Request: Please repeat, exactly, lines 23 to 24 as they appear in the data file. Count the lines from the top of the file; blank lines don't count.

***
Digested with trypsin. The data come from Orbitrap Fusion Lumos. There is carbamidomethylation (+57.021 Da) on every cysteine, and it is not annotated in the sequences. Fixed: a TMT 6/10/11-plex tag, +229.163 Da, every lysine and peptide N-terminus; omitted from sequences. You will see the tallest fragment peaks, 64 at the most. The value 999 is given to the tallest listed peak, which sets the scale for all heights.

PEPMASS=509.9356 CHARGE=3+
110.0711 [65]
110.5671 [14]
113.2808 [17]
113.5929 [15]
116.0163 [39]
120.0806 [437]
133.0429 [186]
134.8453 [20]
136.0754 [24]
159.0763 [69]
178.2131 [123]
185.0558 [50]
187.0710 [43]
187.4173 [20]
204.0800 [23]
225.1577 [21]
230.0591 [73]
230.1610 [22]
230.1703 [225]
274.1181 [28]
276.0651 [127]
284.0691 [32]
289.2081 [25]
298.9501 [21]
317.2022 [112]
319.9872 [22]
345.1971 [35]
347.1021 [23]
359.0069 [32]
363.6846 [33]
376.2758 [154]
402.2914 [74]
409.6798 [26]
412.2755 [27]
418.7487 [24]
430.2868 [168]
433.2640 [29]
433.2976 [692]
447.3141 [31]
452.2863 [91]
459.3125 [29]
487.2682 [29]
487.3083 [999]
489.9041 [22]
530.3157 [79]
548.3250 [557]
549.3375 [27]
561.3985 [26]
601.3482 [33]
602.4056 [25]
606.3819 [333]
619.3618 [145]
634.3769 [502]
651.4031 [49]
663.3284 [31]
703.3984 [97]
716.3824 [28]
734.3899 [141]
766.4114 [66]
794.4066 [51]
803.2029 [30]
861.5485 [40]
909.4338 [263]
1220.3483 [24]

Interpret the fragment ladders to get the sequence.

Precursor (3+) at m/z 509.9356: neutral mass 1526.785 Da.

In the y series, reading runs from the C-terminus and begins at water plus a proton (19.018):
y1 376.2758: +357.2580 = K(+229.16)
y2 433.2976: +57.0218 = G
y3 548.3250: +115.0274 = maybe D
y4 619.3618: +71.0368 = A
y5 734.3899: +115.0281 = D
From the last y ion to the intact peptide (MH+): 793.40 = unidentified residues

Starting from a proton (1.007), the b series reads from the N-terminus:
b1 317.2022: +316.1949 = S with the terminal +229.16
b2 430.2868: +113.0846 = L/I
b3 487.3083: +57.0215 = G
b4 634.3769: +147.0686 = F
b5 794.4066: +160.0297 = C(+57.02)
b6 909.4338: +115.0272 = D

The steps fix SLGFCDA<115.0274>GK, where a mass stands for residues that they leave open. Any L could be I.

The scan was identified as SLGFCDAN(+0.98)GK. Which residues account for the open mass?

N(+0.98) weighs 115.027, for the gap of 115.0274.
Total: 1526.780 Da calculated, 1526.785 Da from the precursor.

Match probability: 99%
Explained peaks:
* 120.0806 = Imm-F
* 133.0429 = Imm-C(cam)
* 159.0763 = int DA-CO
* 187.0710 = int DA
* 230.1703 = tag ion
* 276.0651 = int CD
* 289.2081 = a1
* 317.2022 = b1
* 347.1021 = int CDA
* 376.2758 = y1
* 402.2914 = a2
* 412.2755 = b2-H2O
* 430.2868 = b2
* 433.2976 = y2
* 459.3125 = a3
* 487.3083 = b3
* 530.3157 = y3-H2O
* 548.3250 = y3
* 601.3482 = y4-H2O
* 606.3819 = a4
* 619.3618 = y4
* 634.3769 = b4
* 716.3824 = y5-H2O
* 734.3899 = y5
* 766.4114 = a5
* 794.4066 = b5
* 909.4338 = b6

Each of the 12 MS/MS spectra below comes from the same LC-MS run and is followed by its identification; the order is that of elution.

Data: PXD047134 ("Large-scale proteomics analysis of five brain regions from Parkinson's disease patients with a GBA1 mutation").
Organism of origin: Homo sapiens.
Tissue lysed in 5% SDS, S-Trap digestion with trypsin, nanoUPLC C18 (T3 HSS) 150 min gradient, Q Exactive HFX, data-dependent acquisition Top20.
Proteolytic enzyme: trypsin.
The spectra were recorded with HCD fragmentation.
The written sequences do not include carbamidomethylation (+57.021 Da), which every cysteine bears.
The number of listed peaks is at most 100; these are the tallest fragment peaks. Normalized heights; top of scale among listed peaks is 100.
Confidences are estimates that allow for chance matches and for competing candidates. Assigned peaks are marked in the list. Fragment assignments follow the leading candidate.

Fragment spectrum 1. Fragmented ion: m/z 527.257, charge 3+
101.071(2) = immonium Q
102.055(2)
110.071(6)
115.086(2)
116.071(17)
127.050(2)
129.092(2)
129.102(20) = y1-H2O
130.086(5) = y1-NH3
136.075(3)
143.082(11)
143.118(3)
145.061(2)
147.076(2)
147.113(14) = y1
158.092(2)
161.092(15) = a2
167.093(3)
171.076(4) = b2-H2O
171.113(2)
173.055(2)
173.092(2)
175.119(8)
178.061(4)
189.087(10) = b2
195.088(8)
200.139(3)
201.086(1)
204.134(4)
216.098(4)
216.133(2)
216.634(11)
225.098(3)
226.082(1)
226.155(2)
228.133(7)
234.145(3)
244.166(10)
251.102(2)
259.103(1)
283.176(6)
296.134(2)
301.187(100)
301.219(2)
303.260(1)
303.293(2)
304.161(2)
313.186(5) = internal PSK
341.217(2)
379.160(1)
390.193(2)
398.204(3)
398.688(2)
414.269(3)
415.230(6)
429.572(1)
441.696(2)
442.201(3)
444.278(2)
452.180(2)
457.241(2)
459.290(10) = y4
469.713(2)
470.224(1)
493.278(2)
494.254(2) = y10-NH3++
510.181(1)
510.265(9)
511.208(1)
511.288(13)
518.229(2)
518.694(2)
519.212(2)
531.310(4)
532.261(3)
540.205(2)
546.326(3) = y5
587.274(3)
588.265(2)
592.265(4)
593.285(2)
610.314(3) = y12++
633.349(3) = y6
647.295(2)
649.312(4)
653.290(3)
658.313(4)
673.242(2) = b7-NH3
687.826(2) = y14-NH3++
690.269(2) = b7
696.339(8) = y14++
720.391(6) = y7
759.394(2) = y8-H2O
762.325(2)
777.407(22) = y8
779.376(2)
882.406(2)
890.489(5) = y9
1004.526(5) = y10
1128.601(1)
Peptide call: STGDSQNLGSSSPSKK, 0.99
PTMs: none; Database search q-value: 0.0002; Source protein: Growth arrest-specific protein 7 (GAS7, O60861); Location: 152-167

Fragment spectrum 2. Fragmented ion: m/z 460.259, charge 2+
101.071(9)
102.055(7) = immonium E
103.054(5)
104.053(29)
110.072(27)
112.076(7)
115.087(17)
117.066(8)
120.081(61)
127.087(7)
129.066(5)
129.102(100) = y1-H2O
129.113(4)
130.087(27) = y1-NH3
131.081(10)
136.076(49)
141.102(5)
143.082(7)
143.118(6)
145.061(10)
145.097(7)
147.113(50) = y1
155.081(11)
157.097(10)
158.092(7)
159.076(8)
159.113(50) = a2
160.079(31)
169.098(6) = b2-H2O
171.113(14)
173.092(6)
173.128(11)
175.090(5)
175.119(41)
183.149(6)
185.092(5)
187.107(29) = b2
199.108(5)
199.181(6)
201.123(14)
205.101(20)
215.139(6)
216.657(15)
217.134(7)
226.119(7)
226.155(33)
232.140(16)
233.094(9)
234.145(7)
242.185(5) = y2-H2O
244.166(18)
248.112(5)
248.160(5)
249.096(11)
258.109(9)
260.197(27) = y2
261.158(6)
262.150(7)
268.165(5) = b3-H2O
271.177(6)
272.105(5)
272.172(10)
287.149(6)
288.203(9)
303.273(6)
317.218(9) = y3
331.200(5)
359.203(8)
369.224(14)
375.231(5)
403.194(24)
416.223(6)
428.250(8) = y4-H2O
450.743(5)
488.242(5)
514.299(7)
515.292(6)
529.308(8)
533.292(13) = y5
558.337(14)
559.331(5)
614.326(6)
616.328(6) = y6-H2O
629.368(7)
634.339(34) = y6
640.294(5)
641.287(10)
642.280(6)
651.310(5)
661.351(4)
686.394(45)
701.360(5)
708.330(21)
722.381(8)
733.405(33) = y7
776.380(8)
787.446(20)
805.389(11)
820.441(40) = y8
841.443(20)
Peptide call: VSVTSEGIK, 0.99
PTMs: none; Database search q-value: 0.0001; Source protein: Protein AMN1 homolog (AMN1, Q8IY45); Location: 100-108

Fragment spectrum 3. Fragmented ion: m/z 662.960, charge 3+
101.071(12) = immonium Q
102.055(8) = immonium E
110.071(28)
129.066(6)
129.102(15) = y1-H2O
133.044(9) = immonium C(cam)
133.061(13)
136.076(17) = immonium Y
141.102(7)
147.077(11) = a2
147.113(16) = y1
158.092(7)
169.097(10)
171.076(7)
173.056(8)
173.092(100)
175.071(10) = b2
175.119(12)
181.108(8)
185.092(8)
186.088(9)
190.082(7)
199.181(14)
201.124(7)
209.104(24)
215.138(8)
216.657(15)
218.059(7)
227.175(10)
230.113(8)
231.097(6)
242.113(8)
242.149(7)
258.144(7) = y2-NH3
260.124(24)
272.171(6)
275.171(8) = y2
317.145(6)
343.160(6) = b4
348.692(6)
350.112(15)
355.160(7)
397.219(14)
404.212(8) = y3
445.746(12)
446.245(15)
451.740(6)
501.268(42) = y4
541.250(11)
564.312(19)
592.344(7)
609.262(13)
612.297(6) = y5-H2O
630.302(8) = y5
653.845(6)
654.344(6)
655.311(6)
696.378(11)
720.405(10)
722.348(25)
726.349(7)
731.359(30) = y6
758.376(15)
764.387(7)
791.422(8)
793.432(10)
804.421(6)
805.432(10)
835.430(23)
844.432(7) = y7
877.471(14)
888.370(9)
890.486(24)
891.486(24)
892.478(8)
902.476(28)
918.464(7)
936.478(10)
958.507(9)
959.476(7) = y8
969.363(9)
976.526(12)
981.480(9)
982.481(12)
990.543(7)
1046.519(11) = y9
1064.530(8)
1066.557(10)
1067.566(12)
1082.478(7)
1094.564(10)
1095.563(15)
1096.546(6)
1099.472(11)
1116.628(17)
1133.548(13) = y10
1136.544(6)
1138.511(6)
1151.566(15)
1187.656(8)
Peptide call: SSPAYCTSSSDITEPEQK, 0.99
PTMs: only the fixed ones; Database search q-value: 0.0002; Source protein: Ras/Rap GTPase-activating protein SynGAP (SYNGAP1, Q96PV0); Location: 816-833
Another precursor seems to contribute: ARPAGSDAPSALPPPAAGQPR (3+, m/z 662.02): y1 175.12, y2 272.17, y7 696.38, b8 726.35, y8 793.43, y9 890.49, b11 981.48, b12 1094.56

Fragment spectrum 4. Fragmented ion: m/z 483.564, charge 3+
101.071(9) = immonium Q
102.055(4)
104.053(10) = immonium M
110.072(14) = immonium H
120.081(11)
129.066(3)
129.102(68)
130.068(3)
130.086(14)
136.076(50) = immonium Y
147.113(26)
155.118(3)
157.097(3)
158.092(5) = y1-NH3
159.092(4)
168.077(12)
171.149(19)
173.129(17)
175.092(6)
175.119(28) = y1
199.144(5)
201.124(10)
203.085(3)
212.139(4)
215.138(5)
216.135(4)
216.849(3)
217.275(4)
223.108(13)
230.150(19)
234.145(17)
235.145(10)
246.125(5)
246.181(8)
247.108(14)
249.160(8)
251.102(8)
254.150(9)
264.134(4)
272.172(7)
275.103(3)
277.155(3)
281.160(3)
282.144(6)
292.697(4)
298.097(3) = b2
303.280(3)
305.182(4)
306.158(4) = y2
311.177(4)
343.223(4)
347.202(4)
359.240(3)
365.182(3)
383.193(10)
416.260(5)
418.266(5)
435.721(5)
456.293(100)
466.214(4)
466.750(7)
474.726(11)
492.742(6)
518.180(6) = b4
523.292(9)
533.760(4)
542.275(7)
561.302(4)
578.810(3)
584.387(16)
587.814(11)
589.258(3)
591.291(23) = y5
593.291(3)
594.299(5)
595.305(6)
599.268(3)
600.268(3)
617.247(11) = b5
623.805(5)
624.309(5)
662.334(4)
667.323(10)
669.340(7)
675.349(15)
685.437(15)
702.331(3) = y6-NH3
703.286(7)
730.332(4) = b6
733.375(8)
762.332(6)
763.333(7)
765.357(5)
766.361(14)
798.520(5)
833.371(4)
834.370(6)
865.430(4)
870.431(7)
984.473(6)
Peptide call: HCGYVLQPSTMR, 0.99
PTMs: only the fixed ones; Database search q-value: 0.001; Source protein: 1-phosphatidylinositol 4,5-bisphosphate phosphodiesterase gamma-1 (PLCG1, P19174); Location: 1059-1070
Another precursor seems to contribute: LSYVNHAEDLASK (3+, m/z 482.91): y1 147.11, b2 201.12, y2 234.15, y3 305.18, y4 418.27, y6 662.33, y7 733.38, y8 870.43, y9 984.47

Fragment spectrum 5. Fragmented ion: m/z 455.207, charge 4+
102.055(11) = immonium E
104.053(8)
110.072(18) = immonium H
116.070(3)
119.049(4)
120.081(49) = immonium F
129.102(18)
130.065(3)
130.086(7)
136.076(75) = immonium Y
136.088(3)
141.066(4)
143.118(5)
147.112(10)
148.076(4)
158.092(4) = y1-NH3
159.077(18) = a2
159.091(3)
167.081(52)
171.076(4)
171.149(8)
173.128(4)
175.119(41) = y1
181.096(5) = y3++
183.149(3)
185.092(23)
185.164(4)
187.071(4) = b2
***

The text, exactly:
276.0651 [127]
284.0691 [32]